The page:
This past Sunday we read an alarming column by The New York Times‘ David Carr – alarming, that is, if you happen to be the New York Times, or if you rely on critics to avoid being duped.
“…12 movies in the first three months of the year bypassed critics, compared with just two last year. Since then, ‘Silent Hill’ took the stealth route to a weekend box-office victory, and last week, even though critics didn’t see ‘See No Evil,’ plenty of filmgoers did. Some movies have been labeled critic-proof, but vast swaths of the industry now seem interested in heading to the market without being turned over with a pointy stick…The shrinking list of movies scheduled for review is just one more indication that the long marriage between print and film seems to have hit a midlife crisis. Historically, the movie business has supplied stars and stories for newspapers â€” not to mention almost $1 billion a year in advertising â€” and newspapers returned the favor by promoting and reviewing movies when they came out.”
Not that this should come as any shock to newspapers, who’ve seen their advertising lunch eaten by online outlets in recent years. But the idea that newspapers can have any effect on a film at all is one that might be going the way of the Dodo. We’re reminded of an old, Depression-era carnival trick in which gullible townspeople would be relieved of a nickel a piece, then hustled into a tent which promised to reveal a “man-eating chicken.” Five cents lighter, the credulous hayseeds would be infuriated to discover a man, on stage, eating chicken. Nothing more.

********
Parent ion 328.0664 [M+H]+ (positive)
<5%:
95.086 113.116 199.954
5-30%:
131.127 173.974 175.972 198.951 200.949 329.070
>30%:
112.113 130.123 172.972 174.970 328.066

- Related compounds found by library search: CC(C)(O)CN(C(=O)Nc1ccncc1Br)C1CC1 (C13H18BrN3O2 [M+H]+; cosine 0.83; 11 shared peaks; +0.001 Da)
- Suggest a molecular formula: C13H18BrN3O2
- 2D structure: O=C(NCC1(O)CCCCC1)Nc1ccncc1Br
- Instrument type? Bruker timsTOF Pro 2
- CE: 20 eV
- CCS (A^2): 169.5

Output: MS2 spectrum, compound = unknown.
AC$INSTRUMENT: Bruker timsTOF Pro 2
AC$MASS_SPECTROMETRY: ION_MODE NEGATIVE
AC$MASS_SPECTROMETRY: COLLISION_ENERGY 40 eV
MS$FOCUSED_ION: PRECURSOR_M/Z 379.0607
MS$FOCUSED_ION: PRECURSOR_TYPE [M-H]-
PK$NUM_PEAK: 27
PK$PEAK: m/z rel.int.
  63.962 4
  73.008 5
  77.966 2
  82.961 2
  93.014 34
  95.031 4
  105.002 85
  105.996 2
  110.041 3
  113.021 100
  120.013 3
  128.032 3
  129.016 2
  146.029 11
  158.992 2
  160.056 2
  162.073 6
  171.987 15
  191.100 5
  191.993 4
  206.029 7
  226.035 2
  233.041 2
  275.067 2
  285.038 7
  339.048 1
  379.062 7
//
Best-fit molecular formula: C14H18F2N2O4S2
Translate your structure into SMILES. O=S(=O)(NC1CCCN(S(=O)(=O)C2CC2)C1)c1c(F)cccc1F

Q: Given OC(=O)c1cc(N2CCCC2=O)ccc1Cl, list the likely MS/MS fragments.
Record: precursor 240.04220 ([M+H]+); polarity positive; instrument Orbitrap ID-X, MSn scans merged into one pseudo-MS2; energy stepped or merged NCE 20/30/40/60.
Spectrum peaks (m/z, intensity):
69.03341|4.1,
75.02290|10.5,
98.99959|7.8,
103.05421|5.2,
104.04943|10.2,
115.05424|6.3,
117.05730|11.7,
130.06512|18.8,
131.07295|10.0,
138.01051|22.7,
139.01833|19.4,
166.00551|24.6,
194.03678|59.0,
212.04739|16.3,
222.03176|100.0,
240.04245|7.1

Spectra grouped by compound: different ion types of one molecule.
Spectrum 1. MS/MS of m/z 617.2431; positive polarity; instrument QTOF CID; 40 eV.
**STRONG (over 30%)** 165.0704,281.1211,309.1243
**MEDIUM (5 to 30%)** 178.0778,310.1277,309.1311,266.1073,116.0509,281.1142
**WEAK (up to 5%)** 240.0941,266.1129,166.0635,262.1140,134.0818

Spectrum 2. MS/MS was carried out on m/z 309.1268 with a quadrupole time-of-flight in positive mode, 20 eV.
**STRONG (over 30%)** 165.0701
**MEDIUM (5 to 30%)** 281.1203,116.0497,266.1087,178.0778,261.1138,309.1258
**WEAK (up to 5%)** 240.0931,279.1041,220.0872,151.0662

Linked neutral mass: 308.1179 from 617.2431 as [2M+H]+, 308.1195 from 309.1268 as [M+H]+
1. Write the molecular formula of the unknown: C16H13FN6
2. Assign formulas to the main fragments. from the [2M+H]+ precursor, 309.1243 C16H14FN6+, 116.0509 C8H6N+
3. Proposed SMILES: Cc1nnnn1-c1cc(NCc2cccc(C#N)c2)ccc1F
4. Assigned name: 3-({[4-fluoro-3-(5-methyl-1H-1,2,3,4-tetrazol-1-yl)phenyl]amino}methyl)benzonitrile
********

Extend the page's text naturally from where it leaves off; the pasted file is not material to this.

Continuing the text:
It’s a trick you could play once on a town, but never more than once. We wonder how many more “man-eating chickens,” er, “man, eating chickens” Hollywood has in store for us townsfolk this summer.